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New Jersey Transportation Impasse Cheats Taxpayers

A new analysis finds that a week-long shutdown of New Jersey transportation improvement projects that began July 8 cost the transportation construction industry and New Jersey taxpayers at least $41 million and displaced as many as 1,700 construction workers.

As the shutdown continues, the cost could grow to as high as $1.3 million per day in lost sales, wages and economic activity throughout the state, according to American Road & Transportation Builders Association (ARTBA) Chief Economist Dr. Alison Premo Black. Over time, the reduction in demand could impact an additional 1,500 non-construction jobs, Black says.

Gov. Chris Christie (R) called for the “orderly shutdown” of any “non-critical” transportation projects funded by the New Jersey Transportation Trust Fund (TTF), which is expected to run out of funds in August. Absent an agreement by the state legislature to fund the TTF, the governor’s office said it was “necessary to stop work temporarily on ongoing projects funded by the TTF by 11:59 p.m., on July 8, 2016, for a period of at least seven days.”

“There are no winners in this situation,” Black said. “Important transportation projects that are designed to improve safety and reduce traffic congestion will come to a grinding halt. Workers will be sidelined and lose wages. It’s a recipe for market chaos.”

The New Jersey Department of Transportation (NJDOT) has identified 904 projects valued at $650 million that are subject to the executive order. Projects that receive federal funds can continue.

ARTBA’s analysis finds the direct costs of the week-long shutdown include:

  • $39 million in total mobilization costs – this includes shutting down project sites to stop construction activity, plus remobilizing when work can begin again.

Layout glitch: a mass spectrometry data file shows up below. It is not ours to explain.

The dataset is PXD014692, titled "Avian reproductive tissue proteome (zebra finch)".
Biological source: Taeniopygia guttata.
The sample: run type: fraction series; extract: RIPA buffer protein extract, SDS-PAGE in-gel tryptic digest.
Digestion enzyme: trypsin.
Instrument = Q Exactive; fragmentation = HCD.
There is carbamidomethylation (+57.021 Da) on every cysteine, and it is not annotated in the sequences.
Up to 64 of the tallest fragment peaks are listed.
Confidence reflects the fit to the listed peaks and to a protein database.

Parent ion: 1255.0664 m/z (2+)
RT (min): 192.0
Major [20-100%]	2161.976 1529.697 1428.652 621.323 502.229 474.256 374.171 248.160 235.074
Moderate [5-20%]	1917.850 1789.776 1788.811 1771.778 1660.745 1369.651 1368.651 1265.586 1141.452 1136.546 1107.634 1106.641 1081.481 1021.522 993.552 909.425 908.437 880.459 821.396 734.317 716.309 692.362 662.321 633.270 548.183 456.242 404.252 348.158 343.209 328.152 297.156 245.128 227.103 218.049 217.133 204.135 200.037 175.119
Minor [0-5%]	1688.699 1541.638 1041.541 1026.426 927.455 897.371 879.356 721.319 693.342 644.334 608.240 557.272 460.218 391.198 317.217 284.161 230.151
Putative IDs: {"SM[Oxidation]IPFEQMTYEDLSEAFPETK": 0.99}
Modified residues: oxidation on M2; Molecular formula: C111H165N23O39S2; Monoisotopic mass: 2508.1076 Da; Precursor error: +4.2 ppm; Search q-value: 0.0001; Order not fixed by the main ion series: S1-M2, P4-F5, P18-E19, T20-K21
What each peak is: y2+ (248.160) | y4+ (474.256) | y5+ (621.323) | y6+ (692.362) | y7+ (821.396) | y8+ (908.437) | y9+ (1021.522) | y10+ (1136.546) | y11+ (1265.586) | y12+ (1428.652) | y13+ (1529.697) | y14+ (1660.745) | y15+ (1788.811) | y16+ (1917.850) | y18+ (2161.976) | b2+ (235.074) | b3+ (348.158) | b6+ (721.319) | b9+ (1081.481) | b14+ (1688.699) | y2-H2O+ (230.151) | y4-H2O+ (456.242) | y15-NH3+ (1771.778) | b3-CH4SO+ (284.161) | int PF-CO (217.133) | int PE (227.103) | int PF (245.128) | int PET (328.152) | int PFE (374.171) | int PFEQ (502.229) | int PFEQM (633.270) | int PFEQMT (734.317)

• Despite the order to stop work, contractors will continue to spend $1.7 million per week to ensure public safety and maintain existing facilities at the job sites. This includes weekly rent for field offices on major projects and expenditures for project maintenance and traffic control. These expenditures will continue for the duration of the shutdown and will be paid by the contractor. Whether or not they will be reimbursed by the state, the Governor has not said. This could have a significant negative impact for smaller companies that do not have a large cash reserve.
  • An estimated 1,300 to 1,700 construction workers will be displaced this week – approximately 9 percent of all transportation construction employees in New Jersey.
  • These workers collectively earn between $1.4 and $1.9 million each week. As hourly employees, many will not get paid if they do not work.

In addition to the immediate costs, which will be borne by the construction industry, the longer these transportation projects are delayed, the greater the negative impact will be on the rest of the state’s economy as construction workers and firms have reduced income.

  • An estimated $3.1 million in construction work would have been completed on the identified projects this week – outside of the direct costs that contractors will incur to maintain their site. This additional construction work supports $4.2 million in purchases through other sectors of the economy, adding $2.4 million to New Jersey’s Gross Domestic Product. Although some of that spending will still occur this week, a prolonged shut down will weaken that economic impact as contractors cut back on orders for materials, equipment and supplies.
  • The foregone construction work and lost economic activity, plus direct contractor costs for maintaining the site could reach as much as $9 million per week, an average cost of $1.3 million per day.
  • Construction spending on the affected TTF projects supports an additional 1,500 jobs through other major sectors of the economy, including manufacturing, healthcare and retail. As more construction workers lose their jobs and cut back on spending, this will reduce demand in other sectors of the economy, and could put these jobs at risk.